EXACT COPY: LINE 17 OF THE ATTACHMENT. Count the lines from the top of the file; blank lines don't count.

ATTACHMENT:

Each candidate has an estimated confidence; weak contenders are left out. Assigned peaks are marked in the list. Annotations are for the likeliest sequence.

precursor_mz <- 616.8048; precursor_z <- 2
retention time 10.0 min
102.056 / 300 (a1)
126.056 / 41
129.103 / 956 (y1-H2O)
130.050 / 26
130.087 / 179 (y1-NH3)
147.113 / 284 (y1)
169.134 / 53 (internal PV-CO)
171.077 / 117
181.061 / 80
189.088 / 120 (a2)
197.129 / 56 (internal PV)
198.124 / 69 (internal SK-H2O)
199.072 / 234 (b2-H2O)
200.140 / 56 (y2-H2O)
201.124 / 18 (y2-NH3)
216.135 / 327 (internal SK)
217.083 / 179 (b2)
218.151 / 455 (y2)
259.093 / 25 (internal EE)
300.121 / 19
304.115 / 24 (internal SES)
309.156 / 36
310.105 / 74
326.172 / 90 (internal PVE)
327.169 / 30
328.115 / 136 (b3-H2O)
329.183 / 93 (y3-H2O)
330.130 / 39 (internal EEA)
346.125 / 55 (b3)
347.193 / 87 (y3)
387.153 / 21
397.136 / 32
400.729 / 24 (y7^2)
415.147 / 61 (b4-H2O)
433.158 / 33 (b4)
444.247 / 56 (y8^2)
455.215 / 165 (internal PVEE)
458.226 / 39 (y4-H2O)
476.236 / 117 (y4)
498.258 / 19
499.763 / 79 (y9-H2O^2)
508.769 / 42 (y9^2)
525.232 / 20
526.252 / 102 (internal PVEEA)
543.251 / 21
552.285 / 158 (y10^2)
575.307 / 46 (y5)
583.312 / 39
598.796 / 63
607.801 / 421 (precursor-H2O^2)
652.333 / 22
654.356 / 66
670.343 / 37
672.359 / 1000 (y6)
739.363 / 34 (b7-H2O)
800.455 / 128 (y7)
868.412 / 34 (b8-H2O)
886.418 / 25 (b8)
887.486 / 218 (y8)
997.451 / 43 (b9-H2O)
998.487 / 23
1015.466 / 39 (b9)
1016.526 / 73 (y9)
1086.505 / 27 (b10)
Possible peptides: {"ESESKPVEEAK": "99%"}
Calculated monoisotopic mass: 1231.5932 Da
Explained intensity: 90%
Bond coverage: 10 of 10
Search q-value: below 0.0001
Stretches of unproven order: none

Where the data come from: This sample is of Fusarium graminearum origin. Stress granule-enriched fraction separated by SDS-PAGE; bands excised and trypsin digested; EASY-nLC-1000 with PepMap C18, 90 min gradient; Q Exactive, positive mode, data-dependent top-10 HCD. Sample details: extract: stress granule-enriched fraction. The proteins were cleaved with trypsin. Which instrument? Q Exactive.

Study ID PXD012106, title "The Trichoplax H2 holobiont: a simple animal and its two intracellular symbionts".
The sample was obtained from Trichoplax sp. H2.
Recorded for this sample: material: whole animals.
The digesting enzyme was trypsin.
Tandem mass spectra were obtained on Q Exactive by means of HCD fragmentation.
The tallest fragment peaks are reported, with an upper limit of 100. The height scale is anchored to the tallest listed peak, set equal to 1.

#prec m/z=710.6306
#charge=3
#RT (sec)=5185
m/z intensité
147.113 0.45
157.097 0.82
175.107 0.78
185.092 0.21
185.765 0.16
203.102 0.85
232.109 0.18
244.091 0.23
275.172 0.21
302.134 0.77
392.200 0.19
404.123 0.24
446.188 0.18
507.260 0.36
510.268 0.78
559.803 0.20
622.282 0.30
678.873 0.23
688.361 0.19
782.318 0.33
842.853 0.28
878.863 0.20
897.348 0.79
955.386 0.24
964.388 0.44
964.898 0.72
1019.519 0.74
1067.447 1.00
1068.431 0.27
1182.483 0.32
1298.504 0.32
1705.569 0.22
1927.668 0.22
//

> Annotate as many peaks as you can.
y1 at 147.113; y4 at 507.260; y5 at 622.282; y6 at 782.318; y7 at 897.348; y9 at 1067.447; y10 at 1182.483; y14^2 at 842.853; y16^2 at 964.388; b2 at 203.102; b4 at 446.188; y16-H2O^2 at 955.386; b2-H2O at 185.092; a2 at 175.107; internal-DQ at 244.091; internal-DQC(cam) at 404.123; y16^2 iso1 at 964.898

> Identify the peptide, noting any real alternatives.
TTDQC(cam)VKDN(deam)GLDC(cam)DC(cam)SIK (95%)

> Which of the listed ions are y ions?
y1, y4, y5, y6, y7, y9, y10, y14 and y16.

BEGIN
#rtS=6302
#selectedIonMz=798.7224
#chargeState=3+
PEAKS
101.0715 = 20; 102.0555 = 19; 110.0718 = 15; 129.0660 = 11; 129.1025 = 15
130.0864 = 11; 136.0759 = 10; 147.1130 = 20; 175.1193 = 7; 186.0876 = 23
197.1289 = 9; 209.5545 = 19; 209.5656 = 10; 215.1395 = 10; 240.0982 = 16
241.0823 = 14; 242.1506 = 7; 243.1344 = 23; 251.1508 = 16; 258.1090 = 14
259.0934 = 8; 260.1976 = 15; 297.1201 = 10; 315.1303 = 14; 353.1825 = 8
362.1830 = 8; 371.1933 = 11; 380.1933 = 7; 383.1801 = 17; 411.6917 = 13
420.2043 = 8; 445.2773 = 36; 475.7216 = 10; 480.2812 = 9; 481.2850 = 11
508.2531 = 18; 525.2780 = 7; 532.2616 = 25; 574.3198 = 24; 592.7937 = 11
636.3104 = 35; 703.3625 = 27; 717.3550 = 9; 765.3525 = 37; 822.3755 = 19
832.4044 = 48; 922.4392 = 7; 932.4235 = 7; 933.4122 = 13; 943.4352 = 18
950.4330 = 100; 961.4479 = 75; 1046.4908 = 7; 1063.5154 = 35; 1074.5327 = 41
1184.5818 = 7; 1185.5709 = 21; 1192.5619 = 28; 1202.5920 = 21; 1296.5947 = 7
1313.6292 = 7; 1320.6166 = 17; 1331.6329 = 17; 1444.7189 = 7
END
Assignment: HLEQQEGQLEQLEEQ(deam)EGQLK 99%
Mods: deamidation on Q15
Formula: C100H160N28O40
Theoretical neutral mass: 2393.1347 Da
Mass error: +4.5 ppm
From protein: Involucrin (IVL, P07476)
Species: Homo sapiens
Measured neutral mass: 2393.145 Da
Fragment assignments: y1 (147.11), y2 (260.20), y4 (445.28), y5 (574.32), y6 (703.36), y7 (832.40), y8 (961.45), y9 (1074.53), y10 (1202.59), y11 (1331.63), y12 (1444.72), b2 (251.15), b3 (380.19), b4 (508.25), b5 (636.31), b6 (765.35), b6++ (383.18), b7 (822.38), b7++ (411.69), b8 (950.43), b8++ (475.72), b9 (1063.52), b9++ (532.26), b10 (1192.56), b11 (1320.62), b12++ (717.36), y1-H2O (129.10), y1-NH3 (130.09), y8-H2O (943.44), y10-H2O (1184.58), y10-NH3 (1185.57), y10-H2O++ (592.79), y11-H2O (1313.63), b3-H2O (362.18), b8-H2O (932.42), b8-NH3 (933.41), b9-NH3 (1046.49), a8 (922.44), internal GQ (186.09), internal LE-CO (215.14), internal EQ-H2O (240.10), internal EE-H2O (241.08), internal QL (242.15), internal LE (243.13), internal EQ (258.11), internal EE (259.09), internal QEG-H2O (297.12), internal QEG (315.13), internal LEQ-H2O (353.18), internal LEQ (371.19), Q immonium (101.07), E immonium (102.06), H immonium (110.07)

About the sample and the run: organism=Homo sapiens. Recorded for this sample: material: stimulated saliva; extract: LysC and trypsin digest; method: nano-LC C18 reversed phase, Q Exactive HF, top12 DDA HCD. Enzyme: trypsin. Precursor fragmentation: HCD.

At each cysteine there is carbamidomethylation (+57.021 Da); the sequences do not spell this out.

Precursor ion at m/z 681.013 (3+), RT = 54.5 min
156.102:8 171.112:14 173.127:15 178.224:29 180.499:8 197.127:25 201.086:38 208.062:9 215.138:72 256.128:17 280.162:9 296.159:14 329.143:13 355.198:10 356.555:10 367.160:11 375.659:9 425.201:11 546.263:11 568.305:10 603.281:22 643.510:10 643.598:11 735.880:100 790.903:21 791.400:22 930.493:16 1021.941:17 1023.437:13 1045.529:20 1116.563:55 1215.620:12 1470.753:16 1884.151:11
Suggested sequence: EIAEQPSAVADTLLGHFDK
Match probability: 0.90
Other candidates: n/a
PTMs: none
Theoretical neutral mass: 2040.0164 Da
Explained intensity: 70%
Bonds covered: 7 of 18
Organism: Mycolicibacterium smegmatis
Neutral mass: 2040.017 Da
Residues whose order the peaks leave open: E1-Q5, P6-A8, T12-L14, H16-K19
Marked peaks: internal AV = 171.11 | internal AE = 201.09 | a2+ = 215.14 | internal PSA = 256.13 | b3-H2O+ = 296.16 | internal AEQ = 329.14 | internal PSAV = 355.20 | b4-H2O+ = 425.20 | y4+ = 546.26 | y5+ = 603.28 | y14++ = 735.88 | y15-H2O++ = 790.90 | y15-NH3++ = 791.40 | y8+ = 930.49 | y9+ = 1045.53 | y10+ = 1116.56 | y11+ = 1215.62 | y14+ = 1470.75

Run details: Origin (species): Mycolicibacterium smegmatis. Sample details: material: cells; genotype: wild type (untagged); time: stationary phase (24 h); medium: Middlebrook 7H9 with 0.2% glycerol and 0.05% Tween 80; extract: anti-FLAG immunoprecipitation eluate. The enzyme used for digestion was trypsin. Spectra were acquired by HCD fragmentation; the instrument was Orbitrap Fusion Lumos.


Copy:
200.140 / 56 (y2-H2O)